BURNETT: And next, Derek Chauvin indicted by a federal grand jury for civil rights violations in connection with George Floyd's death. Chauvin now also facing federal charges for 2017 incident involving a 14-year-old. And twins identical in every way, except their reactions to COVID,

baffling their doctors.


UNIDENTIFIED FEMALE: I was in complete like shock, for sure. They both had similar medical conditions.




BURNETT: Tonight, a federal grand jury indicting Derek Chauvin and three other former police officers for civil rights violations resulting in George Floyd's death.

Chauvin himself charged with depriving Floyd of his right to be free from, quote, unreasonable force by police officer and he's also charged with a separate indictment from a 2017 incident where Chauvin have used unreasonable force on a 14-years-old including putting his knee on the teen's neck and upper back when he was handcuffed and not resisting.

OUTFRONT now, Democratic Congressman Sheila Jackson Lee of Texas. She's been deeply involved in the George Floyd police reform bill being negotiated in Congress and has worked closely with the Floyd family and, of course, represents Houston where George Floyd grew up.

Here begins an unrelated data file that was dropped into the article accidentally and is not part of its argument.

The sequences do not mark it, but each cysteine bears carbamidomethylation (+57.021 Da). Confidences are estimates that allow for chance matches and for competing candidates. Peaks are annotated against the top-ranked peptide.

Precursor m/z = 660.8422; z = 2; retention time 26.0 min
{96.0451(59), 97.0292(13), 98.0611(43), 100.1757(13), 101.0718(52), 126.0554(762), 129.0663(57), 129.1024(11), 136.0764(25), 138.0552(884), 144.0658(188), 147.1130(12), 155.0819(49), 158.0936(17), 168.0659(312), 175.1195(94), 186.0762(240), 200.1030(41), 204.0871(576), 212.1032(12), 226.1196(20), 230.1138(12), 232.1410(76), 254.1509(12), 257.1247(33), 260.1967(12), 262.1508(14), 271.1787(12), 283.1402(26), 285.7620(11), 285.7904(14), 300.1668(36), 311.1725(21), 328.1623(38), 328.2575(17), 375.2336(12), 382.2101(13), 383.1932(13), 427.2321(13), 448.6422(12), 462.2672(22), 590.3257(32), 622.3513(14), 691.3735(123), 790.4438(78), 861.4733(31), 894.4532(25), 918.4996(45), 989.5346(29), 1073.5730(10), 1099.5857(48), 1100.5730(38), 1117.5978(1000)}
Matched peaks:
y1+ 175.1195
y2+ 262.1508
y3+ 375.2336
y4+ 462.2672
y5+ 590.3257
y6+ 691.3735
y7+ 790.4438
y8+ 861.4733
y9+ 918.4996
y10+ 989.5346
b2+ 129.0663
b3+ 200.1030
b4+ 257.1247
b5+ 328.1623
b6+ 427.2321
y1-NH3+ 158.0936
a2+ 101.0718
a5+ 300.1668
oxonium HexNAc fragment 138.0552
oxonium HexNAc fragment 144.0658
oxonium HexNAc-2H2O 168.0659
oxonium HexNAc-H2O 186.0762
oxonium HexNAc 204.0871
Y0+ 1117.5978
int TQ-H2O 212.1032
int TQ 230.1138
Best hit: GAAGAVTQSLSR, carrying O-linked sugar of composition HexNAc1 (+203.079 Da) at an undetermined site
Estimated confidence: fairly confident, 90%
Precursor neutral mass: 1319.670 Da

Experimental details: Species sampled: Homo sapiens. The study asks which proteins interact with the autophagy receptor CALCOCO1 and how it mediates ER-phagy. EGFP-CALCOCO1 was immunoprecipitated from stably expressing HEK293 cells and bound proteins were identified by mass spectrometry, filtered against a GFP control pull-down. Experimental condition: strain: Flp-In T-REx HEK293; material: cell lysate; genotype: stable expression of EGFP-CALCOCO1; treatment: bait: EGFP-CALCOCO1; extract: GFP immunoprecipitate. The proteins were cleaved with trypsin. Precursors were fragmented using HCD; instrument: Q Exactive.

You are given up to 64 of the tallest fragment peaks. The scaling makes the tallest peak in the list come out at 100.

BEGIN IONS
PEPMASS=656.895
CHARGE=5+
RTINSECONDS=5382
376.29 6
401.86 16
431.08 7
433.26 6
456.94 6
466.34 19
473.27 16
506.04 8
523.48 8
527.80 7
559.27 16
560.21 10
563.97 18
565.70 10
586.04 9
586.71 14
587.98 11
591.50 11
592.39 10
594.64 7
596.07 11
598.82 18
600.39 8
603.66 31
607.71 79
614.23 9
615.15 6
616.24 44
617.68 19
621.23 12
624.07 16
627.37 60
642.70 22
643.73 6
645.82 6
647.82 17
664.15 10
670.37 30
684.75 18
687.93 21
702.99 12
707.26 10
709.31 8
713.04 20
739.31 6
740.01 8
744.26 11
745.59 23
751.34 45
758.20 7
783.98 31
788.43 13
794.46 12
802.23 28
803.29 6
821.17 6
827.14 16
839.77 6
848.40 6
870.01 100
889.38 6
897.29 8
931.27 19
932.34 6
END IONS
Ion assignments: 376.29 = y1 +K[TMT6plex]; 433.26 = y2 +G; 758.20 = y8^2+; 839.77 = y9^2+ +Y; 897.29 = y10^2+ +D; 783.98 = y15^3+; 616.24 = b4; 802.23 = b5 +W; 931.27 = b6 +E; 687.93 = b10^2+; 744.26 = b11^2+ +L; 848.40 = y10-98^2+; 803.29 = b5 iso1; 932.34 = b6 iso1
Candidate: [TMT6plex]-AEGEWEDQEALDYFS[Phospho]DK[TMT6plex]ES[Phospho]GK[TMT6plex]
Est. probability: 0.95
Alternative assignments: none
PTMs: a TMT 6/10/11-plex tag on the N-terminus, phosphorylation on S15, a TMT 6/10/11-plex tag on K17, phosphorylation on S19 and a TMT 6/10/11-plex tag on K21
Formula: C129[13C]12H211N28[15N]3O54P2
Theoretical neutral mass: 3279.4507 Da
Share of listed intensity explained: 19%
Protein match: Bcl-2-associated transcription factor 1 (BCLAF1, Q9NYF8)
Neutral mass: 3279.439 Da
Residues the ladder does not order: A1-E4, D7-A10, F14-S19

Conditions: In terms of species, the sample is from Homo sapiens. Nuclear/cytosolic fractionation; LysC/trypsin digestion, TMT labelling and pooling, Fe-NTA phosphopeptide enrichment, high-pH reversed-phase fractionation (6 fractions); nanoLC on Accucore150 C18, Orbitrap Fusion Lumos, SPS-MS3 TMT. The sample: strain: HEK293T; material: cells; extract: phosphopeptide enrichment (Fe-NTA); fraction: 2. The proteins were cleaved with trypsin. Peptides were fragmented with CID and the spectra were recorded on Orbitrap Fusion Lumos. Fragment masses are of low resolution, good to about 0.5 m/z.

Congresswoman, I really appreciate your time. First, your reaction. These officers being indicted for civil rights violations, including unreasonable force by a police officer in the case of Chauvin.

REP. SHEILA JACKSON LEE (D-TX): Thank you, Erin.

Well, first of all, what a difference a Justice Department can make when it is a serious litigating and serious legally based Justice Department, and not based on politics and political views. Obviously, the Justice Department and its lawyers could not have gotten an indictment without a serious case being put forward.

And I think what needs to be understood, this case is separate from the state case. These indictments are based upon violation of civil rights, which is a federal element of the criminal division. And it based itself on the issue of willfulness, which most people would understand as he left his house that morning to do what he did to George Floyd. No, it means that where he had the opportunity to do something different in the midst of George Floyd's death with six minutes in, George Floyd was not responsive, he didn't do it. And the officers didn't do it in terms of intervention.